I only wish you could dream.

May God us keep From Single vision & Newtons sleep.
—William Blake
   Science is amazing. Think about it, take a look around, and hopefully you'll see what I mean. Heck, don't take a look around. Stare straight at these words on this screen, and realize how incredible it is that we can control electrons to such a degree we can make them take these words from my screen onto yours. It's something almost laughably absurd, it's absolutely ludicrous, but it's reality, the reality we live in because of the generations of scientists who first messed around with amber and cat fur. We owe our modern standard of life to the generations that sought not just to live in, but also to understand the universe and to the people who wrenched every drop out of our collective knowledge and back into the bucket of tools we have to confront and observe the natural world.

   There is a tendency (which has existed, to some extent, since science first truly came to bat) to see this world, the world that Science has shaped for us, as a place that undervalues humanity, a place where we must either reject and decry Science (but not, of course, our televisions, computers, or modern medications) as "soulless", suffering from Blake's "Single vision", or one where we must sit passively by and wait for mad Science to kill us all.
   I think it's in this kind of pessimistic spirit that people will casually banter about how, for instance, "[In eastern Europe,] if you're smart, they don't teach you how to think, they teach you how to do Physics and Math.", as if the two were unrelated, or even antithetical. It's this mindset that leads individuals to ask, without a trace of irony, "Have we become robotic? ... Is {name of my highschool} just one more place that teaches you to be robotic?". There's this weirdly prevalent idea in the public that Science is an uncreative process, some sort of unskilled labor where you just pick the laws of the universe off some cosmic manufacturing line and package them up for publication in textbooks.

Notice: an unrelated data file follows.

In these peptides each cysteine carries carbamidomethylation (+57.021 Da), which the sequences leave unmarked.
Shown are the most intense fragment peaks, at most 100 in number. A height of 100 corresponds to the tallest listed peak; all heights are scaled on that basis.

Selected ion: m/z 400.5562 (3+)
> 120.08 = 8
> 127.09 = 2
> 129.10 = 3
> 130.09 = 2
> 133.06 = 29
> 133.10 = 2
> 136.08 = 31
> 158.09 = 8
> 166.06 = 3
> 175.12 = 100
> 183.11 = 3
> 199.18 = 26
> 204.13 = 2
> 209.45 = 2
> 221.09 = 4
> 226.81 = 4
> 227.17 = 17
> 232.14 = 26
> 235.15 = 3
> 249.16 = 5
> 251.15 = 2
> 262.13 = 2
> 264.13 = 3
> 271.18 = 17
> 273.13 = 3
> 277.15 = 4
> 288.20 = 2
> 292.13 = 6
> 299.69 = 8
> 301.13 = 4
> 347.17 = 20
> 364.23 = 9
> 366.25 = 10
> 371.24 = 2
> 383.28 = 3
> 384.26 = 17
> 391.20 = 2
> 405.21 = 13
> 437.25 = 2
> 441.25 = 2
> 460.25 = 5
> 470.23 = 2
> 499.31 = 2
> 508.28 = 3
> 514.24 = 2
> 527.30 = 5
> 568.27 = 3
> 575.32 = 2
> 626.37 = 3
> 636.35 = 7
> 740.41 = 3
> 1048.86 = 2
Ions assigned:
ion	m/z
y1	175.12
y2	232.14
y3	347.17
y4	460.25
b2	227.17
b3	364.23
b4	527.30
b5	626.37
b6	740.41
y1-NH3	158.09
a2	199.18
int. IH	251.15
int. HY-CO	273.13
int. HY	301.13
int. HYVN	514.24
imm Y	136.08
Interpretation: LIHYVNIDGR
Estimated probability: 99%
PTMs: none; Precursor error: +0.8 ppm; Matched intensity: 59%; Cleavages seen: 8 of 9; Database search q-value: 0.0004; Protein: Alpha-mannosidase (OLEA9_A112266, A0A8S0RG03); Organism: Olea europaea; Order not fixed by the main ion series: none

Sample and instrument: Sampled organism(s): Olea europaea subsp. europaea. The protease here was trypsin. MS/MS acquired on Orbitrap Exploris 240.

Part of the problem is outreach. Scientists occasionally have this unspoken assumption that the public will automatically appreciate that their work has practical applications and aesthetic beauty, which (unfortunately) doesn't seem to be true. We need more people like Sagan who are willing to dedicate time to helping the public understand how their field appreciates the world. We need them from more fields than just Astronomy. Where are the biochemists who are capturing the popular imagination? Where are the Mathematicians? Mathematicians, who get an especially short stick in the public eye, need all the public excitement they can get. Science can't treat PR as given, and it's to blame for this part of the discrepancy.
   Nonetheless, there are also cultural problems for science that really aren't its responsibility. Americans can have a hard time accepting the mix of certainty and uncertainty science thrives on. Its not part of our philosophical heritage. To some people, I think, the process of systematically shooting down your own ideas whenever you cannot find reason not to seems like a practice in closed thinking, a way to destroy any source of human wonder at the world. To the layperson, math often seems like what it was for them in school-a blind trudge through dark woods on the way to a robotic hell, glowered over by their own faculty of beasts. In their view, who could stand to devote their life to such a pursuit? How boring and masochistic mathematicians must be!
   If you're one of these people, I'm sincerely asking you to reconsider. Please, don't take my word for it. Read some of the many books written by scientists and mathematicians about their field and it's wonders. I'd suggest Ian Stewart's Letters to a Young Mathematician.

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